Early potatoes, late potatoes, or just lots of potatoes – I hope we’ve given you a few ideas to get started. If you use a different method for growing your potatoes, please tell us about in the comments section below. With spring upon us, the growing season begins in earnest!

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Show Comments


"Surely the critical issue is soil temperature which you have not mentioned that I can see?"
P. Watt on Friday 23 March 2018
"Yes, soil temperature is very important too. Soil needs to be sufficiently warm enough to plant, so there is no advantage to planting outside too early which runs the risk of damaging the shoots, particularly if it is frosty. The soil shouldn't be cold to touch."
Ben Vanheems on Sunday 25 March 2018
"Using the No-till method, do the potatoes form within the composting material, or do they form below the ground. I can't dig much these days and am considering No-till. "
Carol on Saturday 31 March 2018
"The potatoes would mostly form within or just below the composting material in a no-till garden."
Ben Vanheems on Tuesday 3 April 2018
"can I grow no dig sweet potatoes under straw, "
melanie on Sunday 8 April 2018
"can I grow sweet potatoes the same way, no dig under straw"
melanie on Sunday 8 April 2018
"Hi Melanie. Growing in a temperate climate, I'm unfamiliar with growing sweet potatoes. They need a long, warm, sunny growing season, which we don't get where I garden! In theory sweet potatoes could be grown like potatoes, under straw. There are a few websites which discuss growing sweet potatoes in straw bales, so it may be worth trying this technique instead. Good luck with them - and let me know how you get on with them if you decide to give it a go."
Ben Vanheems on Tuesday 10 April 2018
"thanks ben, I live in north west france not hot like the south but warmer than most. I will try it both ways and fingers crossed I get a good crop. I grew them last year but the only spot I had ready at the time was very shaded and resulted in a poor crop."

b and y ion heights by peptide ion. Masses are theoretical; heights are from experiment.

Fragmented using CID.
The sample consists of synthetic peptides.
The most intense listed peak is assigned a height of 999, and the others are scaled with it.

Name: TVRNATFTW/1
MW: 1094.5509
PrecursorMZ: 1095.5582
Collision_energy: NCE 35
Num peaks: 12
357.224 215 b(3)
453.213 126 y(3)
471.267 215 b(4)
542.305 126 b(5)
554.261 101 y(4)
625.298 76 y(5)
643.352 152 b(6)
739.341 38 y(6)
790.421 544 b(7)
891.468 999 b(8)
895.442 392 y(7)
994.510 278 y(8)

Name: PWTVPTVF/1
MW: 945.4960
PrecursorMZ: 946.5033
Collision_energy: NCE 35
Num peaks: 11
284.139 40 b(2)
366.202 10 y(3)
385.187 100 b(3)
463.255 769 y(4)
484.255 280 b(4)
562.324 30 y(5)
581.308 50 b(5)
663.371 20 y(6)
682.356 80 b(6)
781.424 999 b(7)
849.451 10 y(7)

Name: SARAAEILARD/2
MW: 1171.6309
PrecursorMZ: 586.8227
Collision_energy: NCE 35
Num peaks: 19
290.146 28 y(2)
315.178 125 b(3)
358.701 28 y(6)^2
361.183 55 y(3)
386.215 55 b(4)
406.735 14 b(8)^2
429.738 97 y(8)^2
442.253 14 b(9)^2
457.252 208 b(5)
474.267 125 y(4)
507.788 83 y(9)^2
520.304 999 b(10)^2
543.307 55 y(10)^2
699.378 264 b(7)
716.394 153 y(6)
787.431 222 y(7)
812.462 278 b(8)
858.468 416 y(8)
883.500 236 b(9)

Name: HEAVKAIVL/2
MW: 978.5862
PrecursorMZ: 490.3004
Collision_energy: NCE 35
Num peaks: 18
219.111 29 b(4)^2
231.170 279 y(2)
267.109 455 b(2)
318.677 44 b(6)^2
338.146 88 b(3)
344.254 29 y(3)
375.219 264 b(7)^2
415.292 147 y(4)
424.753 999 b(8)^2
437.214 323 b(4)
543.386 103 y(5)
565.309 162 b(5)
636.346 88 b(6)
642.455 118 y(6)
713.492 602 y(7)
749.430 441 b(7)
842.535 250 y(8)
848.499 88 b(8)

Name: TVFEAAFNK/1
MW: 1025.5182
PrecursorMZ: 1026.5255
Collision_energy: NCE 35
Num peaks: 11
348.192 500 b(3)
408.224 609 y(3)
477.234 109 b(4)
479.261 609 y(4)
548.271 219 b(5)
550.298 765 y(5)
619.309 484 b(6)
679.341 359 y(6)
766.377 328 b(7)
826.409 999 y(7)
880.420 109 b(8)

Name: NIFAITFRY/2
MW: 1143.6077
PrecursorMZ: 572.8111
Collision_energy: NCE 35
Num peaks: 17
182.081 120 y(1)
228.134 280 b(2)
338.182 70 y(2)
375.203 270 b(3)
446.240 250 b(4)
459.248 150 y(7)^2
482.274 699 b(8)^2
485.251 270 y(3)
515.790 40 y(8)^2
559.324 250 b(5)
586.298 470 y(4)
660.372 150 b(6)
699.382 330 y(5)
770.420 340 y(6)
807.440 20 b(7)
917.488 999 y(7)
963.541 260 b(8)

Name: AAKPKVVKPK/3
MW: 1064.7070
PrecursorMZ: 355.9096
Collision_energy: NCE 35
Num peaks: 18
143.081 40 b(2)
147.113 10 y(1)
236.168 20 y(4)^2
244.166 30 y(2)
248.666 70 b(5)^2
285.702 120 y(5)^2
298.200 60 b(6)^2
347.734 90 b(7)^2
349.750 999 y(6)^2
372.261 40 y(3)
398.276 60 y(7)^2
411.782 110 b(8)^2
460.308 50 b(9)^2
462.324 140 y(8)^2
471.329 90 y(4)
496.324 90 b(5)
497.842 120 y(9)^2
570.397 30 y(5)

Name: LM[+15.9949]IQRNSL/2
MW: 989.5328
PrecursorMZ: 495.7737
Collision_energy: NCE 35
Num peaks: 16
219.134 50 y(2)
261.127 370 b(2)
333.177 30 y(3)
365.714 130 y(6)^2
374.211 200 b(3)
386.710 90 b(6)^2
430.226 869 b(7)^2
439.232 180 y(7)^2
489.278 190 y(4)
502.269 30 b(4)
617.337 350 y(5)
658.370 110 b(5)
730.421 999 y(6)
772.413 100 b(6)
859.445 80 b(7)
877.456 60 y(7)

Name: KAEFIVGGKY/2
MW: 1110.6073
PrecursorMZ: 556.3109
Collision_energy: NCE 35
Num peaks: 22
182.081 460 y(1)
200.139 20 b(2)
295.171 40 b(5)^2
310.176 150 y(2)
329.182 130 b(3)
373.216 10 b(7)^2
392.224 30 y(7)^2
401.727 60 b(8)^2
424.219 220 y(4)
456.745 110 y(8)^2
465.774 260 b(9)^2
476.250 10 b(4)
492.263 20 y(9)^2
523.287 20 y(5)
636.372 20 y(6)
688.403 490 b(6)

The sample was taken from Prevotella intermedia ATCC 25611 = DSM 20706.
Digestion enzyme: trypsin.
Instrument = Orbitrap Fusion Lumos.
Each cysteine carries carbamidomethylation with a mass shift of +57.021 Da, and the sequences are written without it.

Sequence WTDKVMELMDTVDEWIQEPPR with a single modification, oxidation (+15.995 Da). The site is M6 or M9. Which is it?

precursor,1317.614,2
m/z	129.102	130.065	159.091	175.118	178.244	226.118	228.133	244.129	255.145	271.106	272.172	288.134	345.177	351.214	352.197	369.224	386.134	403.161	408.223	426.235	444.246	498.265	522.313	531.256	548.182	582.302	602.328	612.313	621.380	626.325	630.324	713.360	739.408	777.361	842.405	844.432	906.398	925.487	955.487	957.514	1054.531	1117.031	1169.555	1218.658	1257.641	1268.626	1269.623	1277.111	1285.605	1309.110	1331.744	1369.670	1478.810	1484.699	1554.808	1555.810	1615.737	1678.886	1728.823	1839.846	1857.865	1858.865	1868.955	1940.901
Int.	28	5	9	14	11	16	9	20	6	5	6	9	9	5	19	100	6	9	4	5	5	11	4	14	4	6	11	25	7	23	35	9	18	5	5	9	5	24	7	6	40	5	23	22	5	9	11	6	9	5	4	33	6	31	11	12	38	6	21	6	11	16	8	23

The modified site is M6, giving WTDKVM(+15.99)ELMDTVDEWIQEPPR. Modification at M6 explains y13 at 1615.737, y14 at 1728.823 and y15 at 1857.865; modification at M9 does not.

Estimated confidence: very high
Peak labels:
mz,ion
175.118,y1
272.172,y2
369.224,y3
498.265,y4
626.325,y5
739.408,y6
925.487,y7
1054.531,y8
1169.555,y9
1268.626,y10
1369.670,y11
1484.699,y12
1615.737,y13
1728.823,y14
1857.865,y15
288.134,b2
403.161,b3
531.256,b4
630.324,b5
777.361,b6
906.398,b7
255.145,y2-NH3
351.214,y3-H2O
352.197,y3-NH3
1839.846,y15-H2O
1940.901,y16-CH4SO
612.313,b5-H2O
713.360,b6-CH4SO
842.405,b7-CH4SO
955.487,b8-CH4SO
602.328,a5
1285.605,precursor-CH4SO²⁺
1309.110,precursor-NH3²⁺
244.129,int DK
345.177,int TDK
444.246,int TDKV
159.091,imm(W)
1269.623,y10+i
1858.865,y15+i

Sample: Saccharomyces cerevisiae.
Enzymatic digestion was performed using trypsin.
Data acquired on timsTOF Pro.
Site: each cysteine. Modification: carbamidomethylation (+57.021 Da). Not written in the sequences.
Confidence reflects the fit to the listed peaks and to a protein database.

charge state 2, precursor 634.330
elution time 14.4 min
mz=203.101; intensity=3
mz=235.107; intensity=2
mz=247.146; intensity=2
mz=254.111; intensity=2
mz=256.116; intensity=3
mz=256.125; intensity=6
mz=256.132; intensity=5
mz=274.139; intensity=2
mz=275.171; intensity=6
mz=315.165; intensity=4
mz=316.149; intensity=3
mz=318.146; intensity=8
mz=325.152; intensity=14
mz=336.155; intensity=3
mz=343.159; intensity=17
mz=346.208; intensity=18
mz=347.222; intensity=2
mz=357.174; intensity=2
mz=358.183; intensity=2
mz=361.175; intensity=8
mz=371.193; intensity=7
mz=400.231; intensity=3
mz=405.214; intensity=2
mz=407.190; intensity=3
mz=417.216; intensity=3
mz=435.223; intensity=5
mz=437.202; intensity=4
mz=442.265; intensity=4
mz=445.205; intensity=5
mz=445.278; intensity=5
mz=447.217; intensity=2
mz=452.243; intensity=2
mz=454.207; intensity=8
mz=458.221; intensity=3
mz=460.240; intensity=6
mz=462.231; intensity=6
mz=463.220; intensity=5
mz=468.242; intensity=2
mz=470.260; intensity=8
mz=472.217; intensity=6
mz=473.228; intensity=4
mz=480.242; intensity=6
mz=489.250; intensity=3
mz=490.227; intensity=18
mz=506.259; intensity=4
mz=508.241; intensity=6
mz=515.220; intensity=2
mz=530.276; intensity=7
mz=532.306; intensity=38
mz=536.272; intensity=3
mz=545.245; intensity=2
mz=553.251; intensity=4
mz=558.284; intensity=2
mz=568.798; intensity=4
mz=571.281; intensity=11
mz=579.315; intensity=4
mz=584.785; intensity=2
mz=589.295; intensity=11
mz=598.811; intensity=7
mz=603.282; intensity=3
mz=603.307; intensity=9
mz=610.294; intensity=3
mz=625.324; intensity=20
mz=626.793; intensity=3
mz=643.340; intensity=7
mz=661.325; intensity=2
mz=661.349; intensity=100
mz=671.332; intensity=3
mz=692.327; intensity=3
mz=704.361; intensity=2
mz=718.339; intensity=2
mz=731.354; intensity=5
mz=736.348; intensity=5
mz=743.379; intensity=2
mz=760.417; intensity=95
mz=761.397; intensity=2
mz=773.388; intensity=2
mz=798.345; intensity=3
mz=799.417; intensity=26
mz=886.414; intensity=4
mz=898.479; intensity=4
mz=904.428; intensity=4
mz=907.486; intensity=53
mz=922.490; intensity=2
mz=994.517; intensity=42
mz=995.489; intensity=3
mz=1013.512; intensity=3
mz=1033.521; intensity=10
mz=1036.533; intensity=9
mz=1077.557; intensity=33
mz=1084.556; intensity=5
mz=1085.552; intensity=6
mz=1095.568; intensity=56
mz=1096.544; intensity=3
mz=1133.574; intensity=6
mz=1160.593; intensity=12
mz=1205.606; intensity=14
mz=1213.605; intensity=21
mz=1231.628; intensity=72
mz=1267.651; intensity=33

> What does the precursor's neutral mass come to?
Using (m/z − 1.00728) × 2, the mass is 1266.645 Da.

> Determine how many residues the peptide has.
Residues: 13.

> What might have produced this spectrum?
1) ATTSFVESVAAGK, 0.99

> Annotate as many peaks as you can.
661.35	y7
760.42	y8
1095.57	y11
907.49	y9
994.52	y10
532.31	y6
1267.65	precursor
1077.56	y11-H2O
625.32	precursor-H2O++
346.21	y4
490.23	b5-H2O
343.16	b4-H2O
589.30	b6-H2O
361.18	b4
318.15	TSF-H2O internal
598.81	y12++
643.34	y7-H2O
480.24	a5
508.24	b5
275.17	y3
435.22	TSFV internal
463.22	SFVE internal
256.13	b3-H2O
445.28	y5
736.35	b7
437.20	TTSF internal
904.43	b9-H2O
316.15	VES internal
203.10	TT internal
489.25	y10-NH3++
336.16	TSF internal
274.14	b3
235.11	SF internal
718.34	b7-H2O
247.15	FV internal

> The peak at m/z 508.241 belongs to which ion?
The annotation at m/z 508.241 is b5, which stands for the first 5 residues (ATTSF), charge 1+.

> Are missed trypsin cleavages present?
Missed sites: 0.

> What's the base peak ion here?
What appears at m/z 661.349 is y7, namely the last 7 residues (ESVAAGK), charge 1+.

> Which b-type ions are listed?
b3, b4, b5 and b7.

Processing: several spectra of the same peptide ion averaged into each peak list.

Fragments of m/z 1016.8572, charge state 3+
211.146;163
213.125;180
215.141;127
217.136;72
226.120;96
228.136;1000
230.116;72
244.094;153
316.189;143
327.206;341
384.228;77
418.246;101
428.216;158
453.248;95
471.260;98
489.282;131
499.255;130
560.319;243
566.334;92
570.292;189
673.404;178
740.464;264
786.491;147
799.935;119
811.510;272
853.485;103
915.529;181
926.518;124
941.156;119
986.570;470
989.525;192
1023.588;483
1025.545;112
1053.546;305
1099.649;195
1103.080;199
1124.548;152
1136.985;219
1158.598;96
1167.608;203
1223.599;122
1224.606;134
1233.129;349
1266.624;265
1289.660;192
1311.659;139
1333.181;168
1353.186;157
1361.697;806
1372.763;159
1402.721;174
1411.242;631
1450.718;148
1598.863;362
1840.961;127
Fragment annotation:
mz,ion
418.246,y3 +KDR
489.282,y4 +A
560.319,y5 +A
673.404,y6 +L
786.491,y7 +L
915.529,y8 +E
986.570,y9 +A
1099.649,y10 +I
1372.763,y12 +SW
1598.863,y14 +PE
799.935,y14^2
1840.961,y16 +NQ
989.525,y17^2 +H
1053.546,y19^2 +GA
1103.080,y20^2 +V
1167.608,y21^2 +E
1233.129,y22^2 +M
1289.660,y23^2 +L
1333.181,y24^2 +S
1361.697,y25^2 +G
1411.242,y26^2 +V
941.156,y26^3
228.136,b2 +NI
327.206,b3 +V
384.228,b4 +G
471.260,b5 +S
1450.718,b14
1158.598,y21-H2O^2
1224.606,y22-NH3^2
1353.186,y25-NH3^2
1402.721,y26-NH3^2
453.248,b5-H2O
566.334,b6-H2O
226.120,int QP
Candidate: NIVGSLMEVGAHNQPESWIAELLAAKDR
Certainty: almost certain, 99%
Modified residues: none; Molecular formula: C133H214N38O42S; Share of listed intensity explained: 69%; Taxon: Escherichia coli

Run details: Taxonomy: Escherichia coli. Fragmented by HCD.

melanie on Tuesday 10 April 2018
"Fingers crossed for better results this year Melanie."
Ben Vanheems on Thursday 12 April 2018
"I live Central Ohio. This will be th third year of trying to grow potatoes, with very tiny potatoes as a result. We plant in a line, usually in March, wether permitting. It seems, that our plants start dying off in late July early August. Is there a way to keep the plants from dying off so soon? This year, I pu fertilizer around the plants and they’ve grown about o foot since! Just keep fertilizing, to keep the plants going, so those little potatoes growing?? Thanks, Ben"
Susan on Sunday 17 June 2018
"Hi Susan. I'm not sure why your plants die off before they've produced a good amount of good-sized tubers. Soil fertility is very important, so enriching the ground with plenty of organic matter in the winter before planting will certainly help. Organic fertilizer as the plants grow will also help, as will ensuring they never lack for water. Hot, dry soil is one of the main causes of tiny tubers - something I've had plenty of experience with in the past! Also, make sure you are planting in fresh ground each year, that way you avoid spreading diseases from one crop to the next. I hope this year's crop is more successful for you."
Ben Vanheems on Monday 25 June 2018
"I've been trying to plant things this year under bark, the potatoes have been great so far, more than enough for two each plant. all my brassicas have been great."
melanie on Monday 25 June 2018
"That's brilliant - glad you're having such good success with this technique."
Ben Vanheems on Monday 25 June 2018
"Similar to your potato planting in sacks I plant potatoes inside a tire. When the greens are above the first tire I add another time and fill up to the leaves at the top of the plants with soil. As this layer grows up again I add another tire and more soil fertilizing along the way. When eight tires high or more and the season is finished I take off one tire at a time starting at the top. The potatoes are there right below the top layer of soil and more tubers are revealed as each tire is removed. Ten pounds of potatoes in a tower of tires! Fun!"
VGail Vonderweidt on Saturday 2 March 2019
"I've seen this method in action and it seems to be very effective. Sounds like you get a very impressive harvest using it."
Ben Vanheems on Monday 4 March 2019
"i am growing potatoes in my green house they are in a polystyrene box about 1ft tall by 2ft long will this be to small they are due to be earth up as they have grown 6 inches tall in 2 weeks"